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Information You Should Give to Your Child's School


When Alissa was diagnosed at the age of 11, neither we nor the school staff knew much about diabetes.

We drafted the following information which we adapted and changed at the beginning of each school year, providing a sheet to the school and requesting that it be handed to all her teachers and posted on the staffroom noticeboard.


We included a recent photograph of Alissa so that visiting or supply teachers had a visual cue to help pick her out from the rest of the class.


Here are the key points that we included on the sheet:-


Brief info about your child – how long ago they were diagnosed, whether they’re on injections or an insulin pump


Symptoms of low blood glucose levels – these vary from child to child. Put the main three or four symptoms in a bullet pointed list, for example, dizzyness, sweating, confusion, etc


Sugar and snacks – ensure that the teacher knows that it’s essential that your child is permitted to eat snacks or sugar without drawing attention to themselves.


Feeling ill – if your child feels ill, the staff need to know that they should be accompanied to see the staff in the medical room.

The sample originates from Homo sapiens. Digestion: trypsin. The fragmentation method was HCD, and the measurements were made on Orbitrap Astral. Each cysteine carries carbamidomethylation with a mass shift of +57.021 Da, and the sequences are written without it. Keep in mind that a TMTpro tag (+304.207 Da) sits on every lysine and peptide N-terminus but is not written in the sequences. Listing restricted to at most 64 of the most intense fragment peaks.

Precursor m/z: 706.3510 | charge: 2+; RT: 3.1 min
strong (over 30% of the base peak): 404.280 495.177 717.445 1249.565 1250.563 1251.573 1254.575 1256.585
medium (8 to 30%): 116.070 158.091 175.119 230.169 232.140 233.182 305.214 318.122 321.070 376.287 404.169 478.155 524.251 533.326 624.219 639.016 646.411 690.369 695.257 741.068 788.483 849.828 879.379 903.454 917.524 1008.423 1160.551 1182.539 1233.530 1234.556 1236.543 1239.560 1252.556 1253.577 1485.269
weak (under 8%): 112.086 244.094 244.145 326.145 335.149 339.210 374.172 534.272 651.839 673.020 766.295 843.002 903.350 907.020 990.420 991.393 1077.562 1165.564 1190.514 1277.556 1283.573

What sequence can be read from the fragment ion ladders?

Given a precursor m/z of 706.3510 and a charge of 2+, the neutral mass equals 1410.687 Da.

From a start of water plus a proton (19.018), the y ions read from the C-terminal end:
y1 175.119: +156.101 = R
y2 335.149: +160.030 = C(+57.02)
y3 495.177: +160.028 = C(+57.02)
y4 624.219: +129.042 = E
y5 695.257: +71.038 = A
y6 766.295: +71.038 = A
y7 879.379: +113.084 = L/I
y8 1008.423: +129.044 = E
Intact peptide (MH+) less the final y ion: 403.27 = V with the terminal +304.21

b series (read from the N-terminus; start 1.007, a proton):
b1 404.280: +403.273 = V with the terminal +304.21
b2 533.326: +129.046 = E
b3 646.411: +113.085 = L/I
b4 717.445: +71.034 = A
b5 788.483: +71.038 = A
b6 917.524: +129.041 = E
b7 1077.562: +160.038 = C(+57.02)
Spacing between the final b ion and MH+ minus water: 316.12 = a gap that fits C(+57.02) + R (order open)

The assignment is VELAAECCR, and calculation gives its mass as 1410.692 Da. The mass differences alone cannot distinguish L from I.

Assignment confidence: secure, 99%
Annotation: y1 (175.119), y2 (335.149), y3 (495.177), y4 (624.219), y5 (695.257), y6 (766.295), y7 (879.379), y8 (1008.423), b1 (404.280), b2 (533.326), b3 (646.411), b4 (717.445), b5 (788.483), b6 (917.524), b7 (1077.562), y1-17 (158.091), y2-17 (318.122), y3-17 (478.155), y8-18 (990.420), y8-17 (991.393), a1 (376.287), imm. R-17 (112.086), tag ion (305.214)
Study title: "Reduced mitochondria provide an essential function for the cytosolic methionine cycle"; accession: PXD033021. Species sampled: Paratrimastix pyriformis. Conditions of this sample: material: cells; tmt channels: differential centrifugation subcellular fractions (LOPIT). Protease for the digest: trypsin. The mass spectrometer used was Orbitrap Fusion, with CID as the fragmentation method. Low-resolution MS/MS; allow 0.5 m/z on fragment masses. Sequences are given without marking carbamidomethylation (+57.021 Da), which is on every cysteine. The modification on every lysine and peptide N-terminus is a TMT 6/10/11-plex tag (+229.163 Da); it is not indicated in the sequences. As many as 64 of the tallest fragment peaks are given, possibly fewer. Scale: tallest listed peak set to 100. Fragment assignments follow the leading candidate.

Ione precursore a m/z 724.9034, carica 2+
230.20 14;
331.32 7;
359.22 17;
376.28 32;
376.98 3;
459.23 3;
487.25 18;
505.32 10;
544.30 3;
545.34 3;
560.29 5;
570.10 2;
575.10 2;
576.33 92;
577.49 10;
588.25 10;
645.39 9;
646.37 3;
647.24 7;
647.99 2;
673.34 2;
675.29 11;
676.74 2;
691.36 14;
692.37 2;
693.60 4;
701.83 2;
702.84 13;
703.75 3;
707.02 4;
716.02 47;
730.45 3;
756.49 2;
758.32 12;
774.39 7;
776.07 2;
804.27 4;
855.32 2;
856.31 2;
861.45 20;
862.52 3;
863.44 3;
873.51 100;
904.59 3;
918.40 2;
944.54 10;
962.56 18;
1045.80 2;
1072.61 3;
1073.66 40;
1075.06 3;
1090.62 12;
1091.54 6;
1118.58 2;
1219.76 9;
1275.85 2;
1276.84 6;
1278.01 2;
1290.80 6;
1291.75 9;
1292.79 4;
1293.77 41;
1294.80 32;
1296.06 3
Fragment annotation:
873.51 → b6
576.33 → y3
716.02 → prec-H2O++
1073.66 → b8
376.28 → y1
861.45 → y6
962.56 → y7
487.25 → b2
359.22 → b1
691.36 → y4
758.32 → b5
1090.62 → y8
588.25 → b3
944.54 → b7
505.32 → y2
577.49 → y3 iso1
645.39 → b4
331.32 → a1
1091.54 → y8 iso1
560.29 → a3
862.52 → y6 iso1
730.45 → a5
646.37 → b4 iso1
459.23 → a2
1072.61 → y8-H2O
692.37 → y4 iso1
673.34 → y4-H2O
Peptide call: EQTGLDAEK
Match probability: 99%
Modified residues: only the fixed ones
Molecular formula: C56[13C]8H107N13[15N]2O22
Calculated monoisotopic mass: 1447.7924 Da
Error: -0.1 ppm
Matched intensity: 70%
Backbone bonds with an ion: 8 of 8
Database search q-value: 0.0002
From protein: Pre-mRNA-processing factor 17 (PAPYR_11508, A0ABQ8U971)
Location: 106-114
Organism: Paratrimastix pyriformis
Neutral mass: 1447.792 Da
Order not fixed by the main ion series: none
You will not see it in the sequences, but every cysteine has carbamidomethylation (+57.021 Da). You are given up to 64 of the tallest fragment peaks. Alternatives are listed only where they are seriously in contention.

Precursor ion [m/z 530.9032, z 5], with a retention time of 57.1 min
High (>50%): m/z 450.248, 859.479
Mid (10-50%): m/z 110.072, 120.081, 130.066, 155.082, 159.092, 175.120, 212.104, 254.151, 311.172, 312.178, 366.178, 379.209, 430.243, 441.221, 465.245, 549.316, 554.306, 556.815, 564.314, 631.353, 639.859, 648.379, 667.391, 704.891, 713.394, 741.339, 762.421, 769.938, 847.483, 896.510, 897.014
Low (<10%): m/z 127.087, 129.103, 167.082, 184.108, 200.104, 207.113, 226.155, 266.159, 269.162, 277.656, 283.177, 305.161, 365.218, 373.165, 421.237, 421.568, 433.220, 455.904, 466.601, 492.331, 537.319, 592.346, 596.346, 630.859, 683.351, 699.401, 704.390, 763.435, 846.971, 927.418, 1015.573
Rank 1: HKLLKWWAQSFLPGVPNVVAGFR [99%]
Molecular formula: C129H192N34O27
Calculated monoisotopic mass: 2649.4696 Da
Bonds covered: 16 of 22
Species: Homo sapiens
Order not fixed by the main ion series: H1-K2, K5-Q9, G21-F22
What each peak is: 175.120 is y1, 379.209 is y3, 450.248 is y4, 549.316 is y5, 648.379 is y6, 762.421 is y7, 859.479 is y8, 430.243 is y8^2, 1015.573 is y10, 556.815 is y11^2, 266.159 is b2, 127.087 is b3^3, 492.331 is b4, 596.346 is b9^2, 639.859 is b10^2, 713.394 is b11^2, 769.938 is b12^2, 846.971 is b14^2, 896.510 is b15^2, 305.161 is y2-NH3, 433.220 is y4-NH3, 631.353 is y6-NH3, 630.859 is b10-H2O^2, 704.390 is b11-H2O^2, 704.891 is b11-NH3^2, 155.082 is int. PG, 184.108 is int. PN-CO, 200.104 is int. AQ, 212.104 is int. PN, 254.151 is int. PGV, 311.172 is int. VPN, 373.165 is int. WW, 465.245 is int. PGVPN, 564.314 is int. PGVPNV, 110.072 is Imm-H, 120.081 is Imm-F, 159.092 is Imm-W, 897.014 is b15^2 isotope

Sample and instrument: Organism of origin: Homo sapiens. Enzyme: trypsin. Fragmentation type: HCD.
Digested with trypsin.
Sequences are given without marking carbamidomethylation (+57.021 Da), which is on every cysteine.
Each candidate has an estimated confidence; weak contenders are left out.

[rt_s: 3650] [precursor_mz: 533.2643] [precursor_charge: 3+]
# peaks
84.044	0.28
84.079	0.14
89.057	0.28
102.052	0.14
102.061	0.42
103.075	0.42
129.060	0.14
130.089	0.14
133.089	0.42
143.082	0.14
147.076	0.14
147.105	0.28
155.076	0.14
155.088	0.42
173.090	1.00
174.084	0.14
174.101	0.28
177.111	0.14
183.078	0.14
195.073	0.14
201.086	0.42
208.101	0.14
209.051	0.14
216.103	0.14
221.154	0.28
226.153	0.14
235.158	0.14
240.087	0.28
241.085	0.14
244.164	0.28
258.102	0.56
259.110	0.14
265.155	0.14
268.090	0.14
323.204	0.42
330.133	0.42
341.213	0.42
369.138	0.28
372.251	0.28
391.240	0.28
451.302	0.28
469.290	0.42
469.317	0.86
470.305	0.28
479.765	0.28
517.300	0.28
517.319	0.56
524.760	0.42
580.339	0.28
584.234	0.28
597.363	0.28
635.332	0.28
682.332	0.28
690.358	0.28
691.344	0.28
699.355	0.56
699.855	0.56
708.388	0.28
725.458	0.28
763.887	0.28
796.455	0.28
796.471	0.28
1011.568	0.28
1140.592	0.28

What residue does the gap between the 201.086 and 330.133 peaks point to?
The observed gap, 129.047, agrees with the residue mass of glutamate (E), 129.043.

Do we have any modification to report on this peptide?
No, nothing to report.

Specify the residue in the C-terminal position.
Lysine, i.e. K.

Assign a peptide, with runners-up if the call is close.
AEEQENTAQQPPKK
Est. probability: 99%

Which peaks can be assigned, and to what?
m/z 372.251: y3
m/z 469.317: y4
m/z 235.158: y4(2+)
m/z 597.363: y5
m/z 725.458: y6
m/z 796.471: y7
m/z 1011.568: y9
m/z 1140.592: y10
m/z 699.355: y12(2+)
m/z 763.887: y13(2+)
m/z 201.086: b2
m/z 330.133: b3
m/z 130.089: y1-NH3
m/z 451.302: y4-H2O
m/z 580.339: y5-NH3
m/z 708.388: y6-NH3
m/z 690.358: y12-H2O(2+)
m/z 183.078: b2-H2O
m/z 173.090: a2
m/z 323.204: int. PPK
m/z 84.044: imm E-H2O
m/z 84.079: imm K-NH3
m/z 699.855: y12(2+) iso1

How to help – usual location of sugar/glucose if your child is unable to locate it for themselves. Importance of giving a snack when your child is feeling able to eat it.


When to call an ambulance – this helps staff realise that this is not an overreaction to an unconscious child, but the right and appropriate response.

Contact information – for parents, also phone number of diabetic nurses in emergencies.

It's also worth getting to know the staff who handle day to day medical care - usually support staff, in Alissa's case, the reception team.


Getting to know them means that they'll be happy to 'phone you in an emergency or just to chat and let you know that your child wasn't feeling well, but is bow happy to go back to their lesson.


Further Information


Hypoglycemia & Hyperglycemia - what happens during a hypo and what you can do to help prevent them


Type 1 Diabetes - what it is and what's known about it